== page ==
Turns out what I bought are two 6Gbps SATA drive bays and two 4-drive SAS mini-backplanes. So, yes, I can just drop SATA drives into all of the bays. I could even use SAS drives. However, I had no way to attach the SAS backplanes to my motherboard. Time for more shopping!

My solution was to purchase a HighPoint RocketRAID 2720SGL SAS host adapter. I previously had a good experience with a RocketRAID SATA card I used to connect an external SATA enclosure, so I was reasonably confident in my purchase. I also got to learn a lot about SAS. And this is why my impulse purchase was a good one and additional research would have lead to a worse choice. With additional research, once I determined that this backplane would require me to buy a SAS HBA, I simply would not have bought this case. I would not have researched SAS, because I would have simply seen it as additional cost. I would have been happy with an all SATA solution. But now that I understand the advantages of SAS over SATA (in terms of bandwidth and performance), I’m glad I spent a little bit more to get there. Besides, I got to play with even more new toys and gain some additional experience.

Highpoint SAS box
Highpoint SAS card

Of course, I then had to purchase two SFF-8087 SAS connectors. Oh, the joy of having drives and a controller card, and no way to connect them. Luckily, it didn’t take too long for me to get two cables shipped. Every time I had to wait an additional two days, I considered it to be a minor punishment – a time-out of sorts – for my lack of proper planning.

Now, this did lead to some other issues. In particular, I was going to now have 2 drives connected via SATA to the motherboard, and then the remaining drives connected via SAS through the HighPoint card. Plus I would soon make some decisions on how the operating system would be installed that would have some dramatic impact on all sorts of things.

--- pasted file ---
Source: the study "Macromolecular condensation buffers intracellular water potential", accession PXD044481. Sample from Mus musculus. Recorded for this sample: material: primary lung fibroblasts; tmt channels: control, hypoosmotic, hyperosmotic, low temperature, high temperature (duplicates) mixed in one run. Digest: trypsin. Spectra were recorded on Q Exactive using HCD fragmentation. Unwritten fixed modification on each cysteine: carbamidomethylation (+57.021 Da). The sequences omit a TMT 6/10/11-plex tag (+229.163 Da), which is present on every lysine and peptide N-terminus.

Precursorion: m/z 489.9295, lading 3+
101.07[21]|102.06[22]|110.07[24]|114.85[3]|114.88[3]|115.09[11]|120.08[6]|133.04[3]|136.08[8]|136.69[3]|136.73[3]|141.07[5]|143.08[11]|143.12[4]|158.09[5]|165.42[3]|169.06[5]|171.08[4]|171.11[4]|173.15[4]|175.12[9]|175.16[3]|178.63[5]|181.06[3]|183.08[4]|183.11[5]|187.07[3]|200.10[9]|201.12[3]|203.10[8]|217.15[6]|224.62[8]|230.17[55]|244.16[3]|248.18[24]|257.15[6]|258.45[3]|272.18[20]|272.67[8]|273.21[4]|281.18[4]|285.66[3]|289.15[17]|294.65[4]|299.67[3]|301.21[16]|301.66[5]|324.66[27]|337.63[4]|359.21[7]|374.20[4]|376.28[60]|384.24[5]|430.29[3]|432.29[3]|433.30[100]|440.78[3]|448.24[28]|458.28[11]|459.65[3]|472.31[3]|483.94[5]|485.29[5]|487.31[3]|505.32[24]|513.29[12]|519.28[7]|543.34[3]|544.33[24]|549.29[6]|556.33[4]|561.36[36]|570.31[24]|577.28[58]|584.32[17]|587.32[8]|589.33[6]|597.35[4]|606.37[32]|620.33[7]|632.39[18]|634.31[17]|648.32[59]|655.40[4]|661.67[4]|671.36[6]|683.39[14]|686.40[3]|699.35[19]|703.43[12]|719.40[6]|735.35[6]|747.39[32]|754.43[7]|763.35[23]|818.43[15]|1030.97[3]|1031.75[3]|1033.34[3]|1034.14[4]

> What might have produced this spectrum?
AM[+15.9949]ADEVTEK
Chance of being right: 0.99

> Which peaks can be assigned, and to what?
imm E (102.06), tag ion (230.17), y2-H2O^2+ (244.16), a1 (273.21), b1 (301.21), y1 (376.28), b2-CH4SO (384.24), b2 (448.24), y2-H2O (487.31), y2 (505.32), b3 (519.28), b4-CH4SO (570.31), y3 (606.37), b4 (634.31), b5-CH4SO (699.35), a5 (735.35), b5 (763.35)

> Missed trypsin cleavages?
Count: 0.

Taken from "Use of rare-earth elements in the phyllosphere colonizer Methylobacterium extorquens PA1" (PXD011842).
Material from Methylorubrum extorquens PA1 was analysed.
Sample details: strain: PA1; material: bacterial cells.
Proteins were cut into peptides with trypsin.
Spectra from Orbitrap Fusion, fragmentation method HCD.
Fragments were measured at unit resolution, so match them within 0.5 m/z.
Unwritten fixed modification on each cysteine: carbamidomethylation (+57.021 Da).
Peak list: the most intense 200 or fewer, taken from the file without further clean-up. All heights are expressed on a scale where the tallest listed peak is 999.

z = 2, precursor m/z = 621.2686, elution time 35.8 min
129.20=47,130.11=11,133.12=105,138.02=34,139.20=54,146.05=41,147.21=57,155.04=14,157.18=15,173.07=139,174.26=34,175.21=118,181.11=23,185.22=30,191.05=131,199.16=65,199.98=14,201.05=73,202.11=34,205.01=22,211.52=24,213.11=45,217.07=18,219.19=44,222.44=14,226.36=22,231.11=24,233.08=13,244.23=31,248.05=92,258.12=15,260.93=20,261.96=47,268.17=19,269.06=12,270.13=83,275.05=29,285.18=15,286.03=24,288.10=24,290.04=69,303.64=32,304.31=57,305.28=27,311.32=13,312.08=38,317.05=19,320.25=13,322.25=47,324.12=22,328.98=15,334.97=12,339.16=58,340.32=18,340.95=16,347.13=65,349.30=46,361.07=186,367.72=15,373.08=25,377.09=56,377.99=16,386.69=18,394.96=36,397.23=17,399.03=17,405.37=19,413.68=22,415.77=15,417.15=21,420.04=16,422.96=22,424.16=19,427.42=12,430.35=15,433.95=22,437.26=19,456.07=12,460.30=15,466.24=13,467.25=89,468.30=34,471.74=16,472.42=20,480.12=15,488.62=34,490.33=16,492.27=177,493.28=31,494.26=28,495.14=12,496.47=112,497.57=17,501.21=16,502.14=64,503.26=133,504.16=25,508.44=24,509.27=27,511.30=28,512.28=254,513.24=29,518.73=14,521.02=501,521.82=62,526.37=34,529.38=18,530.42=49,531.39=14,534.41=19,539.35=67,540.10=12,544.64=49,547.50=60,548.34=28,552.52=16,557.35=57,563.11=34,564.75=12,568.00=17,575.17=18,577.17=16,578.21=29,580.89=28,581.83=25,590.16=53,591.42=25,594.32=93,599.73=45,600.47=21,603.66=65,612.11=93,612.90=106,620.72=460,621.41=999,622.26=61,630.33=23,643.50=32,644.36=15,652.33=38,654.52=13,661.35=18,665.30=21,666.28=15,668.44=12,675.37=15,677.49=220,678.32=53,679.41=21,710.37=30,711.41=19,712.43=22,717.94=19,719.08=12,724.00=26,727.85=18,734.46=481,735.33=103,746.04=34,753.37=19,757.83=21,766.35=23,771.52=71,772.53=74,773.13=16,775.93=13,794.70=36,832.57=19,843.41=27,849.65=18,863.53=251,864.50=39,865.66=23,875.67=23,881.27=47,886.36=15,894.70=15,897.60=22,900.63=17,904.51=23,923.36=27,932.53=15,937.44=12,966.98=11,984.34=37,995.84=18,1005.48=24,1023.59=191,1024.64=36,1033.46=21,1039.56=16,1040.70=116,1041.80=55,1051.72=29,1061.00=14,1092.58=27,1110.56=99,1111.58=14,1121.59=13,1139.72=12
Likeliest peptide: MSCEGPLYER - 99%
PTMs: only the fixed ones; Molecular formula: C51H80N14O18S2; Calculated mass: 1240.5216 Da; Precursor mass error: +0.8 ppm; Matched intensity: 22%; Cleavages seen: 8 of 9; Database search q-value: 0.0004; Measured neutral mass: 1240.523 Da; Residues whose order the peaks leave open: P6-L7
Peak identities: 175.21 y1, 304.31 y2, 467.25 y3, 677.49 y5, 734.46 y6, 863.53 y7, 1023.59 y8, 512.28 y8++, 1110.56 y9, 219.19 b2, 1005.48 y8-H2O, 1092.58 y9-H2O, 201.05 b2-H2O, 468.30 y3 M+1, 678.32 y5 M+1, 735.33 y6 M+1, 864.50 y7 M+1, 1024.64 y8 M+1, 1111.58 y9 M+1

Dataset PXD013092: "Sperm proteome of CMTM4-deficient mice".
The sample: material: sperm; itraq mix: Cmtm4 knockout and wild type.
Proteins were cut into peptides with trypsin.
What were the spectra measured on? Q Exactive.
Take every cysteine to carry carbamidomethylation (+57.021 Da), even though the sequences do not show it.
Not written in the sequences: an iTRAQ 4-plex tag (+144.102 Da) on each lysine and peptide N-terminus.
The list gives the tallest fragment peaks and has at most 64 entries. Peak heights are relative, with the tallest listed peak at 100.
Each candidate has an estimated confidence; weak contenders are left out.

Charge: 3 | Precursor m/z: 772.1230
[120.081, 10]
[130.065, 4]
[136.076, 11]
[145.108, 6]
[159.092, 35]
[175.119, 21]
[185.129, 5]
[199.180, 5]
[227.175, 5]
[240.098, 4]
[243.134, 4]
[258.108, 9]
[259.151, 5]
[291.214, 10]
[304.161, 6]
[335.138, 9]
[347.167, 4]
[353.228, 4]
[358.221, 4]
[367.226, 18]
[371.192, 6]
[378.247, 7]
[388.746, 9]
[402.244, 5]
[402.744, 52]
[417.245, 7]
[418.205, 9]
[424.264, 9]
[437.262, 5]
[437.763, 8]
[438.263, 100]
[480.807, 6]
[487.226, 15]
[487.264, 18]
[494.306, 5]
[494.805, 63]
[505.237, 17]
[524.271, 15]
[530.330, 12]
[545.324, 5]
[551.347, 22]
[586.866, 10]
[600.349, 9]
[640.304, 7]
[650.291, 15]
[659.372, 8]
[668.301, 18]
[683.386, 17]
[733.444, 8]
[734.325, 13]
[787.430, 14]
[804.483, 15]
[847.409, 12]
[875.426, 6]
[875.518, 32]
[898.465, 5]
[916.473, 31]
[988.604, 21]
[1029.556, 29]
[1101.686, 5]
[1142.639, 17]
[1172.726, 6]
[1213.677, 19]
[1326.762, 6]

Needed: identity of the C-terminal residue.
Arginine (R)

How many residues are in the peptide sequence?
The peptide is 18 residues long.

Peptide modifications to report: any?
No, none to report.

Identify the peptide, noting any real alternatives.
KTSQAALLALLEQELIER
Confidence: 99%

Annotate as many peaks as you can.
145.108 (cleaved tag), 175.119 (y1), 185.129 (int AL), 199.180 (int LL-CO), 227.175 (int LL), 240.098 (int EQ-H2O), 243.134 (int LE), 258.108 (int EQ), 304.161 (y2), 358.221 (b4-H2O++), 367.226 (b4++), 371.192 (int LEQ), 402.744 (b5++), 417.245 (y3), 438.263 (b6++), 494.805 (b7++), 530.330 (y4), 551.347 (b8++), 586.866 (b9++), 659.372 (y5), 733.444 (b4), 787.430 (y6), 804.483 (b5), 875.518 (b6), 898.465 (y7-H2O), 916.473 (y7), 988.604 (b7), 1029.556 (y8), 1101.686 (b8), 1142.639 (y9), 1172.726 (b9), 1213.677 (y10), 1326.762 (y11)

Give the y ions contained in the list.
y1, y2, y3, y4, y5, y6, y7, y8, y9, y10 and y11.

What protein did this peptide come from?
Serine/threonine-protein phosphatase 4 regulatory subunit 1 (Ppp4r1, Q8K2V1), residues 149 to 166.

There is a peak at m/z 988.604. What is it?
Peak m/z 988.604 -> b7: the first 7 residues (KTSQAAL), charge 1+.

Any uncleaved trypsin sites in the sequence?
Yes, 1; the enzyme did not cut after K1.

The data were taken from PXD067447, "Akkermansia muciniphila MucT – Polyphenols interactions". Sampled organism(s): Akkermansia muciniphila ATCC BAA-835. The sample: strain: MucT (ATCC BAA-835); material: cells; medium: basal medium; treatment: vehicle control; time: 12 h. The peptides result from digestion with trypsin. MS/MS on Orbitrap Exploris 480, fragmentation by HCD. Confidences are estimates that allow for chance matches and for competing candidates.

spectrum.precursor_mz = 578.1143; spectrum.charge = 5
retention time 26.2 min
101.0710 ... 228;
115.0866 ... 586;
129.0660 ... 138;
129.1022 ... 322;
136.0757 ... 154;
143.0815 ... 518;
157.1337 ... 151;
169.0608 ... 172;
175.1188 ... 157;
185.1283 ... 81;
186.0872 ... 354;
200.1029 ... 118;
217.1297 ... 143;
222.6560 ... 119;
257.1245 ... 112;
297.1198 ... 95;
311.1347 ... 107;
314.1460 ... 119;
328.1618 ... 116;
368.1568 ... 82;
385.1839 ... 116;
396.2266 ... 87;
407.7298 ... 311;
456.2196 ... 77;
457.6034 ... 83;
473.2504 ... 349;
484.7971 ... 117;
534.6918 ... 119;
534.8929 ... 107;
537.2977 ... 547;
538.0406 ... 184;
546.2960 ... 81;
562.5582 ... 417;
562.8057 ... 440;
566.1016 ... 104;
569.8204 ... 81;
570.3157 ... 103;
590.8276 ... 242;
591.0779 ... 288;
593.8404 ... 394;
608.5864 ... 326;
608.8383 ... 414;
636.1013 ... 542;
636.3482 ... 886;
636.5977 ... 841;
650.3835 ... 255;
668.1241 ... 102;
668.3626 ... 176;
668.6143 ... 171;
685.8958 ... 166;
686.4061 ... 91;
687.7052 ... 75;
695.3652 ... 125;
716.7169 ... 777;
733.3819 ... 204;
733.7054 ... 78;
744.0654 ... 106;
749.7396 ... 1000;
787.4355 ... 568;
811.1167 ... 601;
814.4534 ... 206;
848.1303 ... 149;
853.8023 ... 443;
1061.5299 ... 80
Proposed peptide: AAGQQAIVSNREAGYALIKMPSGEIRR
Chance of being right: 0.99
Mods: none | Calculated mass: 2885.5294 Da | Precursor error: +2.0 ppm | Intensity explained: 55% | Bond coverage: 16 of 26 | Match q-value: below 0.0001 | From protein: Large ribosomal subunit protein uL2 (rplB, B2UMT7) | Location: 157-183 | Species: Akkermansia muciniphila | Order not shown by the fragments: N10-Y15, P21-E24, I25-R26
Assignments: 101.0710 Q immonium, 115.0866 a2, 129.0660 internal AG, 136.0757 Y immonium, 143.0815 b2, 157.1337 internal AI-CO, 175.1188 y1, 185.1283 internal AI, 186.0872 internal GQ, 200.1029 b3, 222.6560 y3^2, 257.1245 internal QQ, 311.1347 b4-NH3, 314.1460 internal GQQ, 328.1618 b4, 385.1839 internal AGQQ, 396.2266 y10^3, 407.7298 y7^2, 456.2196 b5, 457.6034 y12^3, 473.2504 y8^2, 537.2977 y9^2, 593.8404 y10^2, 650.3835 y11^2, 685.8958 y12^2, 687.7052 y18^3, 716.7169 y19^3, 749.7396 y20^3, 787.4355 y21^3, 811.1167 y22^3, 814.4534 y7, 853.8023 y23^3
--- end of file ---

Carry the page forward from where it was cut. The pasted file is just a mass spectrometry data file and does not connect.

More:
Server innards

In the end, it was a very clean install in a very attractive and solid case. As expected, things got a bit cramped in there but I did my best to manage the cable clutter. I also installed the graphics card plus I also moved a Ceton InfitiTV PCIe card into the server – but more on that whole story later.

There was also an issue involving powering the SAS backplane. It requires six 4 pin connectors. My chosen power supply does not have them. Perhaps that’s why it wasn’t on the list of compatible power supplies. Time to order another cable and wait another couple of days. By now you should be understanding why it took me nearly two weeks to assemble this beast.

With the construction finally done, the bigger problem was that this beautiful server was now destined to go into a truly horrible and disgusting place – and old, forgotten vault not worthy of its presence. Clearly, I had a much larger job on my hands, and something I could no longer ignore. My server closet was due for a massive overhaul. To call it a “rat’s nest” is an insult to reasonably well maintained rat’s nests around the globe.

Rat's nest 1
Rat's nest 2

Trust me, I wish these pictures were staged. That this wasn’t real. But admitting you have a problem is the first step towards recovery.